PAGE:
Some options for responding to the Albany diocese’s needle exchange program
I have made the case that, in authorizing a needle-exchange program, Albany’s Bishop Hubbard, et al., is formally* cooperating with the evil of drug abuse. As no man can judge his own cause, however, I must leave to others to decide whether I have made the case against the bishop’s decision adequately.
In the meantime, some who think that my arguments are correct (or that I have at least shifted the burden of proof to the Albany authorities) are now asking who might have the ecclesiastical authority either to prohibit further cooperation by the Church of Albany in this program or to direct it to vindicate its actions against the arguments raised by opponents.
I address those procedural questions now.
Individual faithful are free to make known to sacred pastors their opinions on matters affecting the good of the Church (c. 212), but they have no basis for seeking the canonical equivalent of “injunctive relief” or a “declaratory judgment” in a case like this.
The metropolitan of the province of New York has no authority to intervene in this action by a suffragan church, but if he concludes or fears that Albany’s action is an ‘abuse of ecclesiastical discipline’, he could inform the Roman Pontiff of same (c. 436).
The USCCB has no authority to intervene directly in this action by a particular church. The USCCB could, I suppose, issue an opinion on the moral liceity of this program, but beyond that, any formal intervention by the conference would require prior Roman approval (c. 455).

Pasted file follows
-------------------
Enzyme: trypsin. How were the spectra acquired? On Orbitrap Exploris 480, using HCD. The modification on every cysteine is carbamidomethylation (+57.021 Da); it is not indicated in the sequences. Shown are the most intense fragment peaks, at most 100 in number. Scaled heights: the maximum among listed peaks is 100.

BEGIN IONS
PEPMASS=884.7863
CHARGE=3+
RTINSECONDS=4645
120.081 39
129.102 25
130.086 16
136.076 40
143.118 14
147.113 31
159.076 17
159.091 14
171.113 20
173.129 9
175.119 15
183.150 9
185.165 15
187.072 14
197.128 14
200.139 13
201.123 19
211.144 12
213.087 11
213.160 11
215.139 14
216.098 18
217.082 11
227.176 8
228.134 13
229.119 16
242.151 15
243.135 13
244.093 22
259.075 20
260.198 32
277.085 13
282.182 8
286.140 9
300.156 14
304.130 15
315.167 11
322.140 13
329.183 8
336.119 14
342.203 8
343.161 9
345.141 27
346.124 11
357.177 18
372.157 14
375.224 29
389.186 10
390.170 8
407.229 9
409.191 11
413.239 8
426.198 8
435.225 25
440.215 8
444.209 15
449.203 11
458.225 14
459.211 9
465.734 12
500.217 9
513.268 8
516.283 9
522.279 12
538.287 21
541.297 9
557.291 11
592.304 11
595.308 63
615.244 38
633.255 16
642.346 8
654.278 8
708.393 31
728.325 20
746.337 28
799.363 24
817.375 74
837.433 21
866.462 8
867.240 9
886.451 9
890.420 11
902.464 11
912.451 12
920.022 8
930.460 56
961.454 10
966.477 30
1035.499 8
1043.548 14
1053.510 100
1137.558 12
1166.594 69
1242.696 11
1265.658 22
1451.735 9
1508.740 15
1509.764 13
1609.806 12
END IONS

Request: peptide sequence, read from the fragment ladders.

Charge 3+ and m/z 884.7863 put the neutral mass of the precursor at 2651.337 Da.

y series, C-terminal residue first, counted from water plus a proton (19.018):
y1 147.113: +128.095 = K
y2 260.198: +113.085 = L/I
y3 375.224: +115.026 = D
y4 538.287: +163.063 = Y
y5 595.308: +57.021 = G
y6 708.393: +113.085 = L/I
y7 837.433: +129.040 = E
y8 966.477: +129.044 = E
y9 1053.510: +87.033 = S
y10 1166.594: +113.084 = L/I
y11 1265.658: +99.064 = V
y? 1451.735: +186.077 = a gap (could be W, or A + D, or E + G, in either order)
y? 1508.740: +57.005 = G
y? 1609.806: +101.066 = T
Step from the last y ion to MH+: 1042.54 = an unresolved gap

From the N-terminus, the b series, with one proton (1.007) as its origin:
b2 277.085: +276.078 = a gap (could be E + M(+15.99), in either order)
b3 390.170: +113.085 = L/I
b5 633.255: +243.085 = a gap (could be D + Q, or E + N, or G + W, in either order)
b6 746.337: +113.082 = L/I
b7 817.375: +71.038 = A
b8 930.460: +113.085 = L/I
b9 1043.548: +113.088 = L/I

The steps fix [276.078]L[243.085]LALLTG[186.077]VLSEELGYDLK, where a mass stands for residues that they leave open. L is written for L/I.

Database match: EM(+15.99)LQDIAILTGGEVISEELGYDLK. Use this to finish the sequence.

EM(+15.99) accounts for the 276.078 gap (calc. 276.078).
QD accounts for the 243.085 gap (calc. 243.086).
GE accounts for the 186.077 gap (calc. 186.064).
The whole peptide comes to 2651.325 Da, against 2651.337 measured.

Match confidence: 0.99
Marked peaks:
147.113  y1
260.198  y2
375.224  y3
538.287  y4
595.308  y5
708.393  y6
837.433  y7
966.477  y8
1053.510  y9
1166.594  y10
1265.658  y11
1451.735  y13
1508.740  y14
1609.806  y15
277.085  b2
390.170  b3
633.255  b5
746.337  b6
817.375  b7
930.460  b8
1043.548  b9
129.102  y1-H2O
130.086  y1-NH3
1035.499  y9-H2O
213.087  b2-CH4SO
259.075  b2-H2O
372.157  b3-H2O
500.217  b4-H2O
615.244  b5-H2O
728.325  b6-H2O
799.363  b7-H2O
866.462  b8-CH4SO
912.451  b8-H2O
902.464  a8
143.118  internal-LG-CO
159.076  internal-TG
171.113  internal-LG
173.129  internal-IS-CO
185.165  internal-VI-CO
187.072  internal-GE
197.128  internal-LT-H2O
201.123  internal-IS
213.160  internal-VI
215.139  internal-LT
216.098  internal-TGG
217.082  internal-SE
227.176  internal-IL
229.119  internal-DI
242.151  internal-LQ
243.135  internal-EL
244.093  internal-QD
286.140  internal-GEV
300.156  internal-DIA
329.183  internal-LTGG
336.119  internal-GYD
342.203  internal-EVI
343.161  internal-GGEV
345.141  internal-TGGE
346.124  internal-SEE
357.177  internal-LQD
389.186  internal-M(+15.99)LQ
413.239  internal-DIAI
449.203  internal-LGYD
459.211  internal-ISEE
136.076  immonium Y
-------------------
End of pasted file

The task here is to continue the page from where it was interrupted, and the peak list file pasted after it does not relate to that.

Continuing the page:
The Congregation for the Doctrine of the Faith (ap. con. Pastor Bonus 48, 50) and the Congregation for Bishops (ap. con. Pastor Bonus 79) have, I believe, the authority to seek from the bishop an explanation of these actions, and (especially in the case of CDF) they also have the authority to direct the diocese to cease its cooperation in the program if they find it inconsistent with or contrary to Church teaching and/or practice. Whether Roman dicasteries find this situation to rise to a level warranting their attention is not for others to say.
*Beyond the possibility that this needle exchange program constitutes formal cooperation in an evil action, there is the possibility that it constitutes unacceptable immediate material cooperation with evil and on that basis should be discontinued. I have focused on the formal cooperation question, and leave to others the case against this program insofar as it might be unacceptable material cooperation. If this program fails moral analysis under either rubric (formal or material), of course, it should cease.